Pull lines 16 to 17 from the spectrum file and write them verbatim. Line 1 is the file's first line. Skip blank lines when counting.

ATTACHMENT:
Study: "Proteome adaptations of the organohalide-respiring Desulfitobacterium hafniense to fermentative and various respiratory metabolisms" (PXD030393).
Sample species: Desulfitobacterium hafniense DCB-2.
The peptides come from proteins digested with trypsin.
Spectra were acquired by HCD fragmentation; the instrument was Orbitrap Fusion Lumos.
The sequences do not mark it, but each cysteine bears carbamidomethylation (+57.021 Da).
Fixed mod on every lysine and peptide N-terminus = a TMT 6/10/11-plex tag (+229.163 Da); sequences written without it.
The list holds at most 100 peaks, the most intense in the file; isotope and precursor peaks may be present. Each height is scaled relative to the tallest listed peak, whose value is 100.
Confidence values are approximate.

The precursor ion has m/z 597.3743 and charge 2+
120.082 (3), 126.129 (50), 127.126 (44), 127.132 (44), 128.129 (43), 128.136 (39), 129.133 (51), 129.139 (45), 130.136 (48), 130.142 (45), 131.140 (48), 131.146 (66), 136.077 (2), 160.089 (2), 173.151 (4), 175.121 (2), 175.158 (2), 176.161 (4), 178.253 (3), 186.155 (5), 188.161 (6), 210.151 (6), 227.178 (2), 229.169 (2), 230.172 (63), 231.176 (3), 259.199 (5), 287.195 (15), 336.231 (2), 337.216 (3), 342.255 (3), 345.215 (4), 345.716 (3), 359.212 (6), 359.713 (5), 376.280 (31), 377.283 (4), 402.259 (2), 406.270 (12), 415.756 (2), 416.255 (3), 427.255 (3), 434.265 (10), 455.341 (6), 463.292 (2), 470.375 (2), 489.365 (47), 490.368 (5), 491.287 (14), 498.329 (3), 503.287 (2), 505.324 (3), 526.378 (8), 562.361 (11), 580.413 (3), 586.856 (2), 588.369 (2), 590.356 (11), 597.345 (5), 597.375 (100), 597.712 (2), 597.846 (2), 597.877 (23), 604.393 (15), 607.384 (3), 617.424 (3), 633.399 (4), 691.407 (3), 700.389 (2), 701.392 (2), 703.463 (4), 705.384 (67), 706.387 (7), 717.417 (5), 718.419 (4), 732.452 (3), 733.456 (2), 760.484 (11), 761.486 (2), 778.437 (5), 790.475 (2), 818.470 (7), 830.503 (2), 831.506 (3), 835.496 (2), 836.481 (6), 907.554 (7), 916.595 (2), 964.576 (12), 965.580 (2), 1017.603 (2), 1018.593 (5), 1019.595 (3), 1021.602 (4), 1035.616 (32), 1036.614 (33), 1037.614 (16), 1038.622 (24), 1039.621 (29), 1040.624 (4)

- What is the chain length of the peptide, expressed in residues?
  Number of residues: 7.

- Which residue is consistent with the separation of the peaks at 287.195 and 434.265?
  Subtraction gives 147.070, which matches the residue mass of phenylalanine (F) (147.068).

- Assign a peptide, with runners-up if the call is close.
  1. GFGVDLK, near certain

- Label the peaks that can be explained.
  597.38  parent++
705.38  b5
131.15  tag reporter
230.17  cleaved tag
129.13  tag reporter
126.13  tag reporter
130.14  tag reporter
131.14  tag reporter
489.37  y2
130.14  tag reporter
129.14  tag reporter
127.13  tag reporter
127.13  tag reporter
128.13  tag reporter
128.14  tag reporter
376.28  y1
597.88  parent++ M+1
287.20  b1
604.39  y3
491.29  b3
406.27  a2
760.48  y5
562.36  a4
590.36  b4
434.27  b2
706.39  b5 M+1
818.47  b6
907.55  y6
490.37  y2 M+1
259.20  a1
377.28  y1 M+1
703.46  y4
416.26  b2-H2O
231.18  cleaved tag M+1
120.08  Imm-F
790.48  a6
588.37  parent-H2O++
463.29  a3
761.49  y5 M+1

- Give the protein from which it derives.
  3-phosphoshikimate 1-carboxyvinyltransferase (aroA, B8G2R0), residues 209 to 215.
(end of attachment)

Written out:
  1. GFGVDLK, near certain

- Label the peaks that can be explained.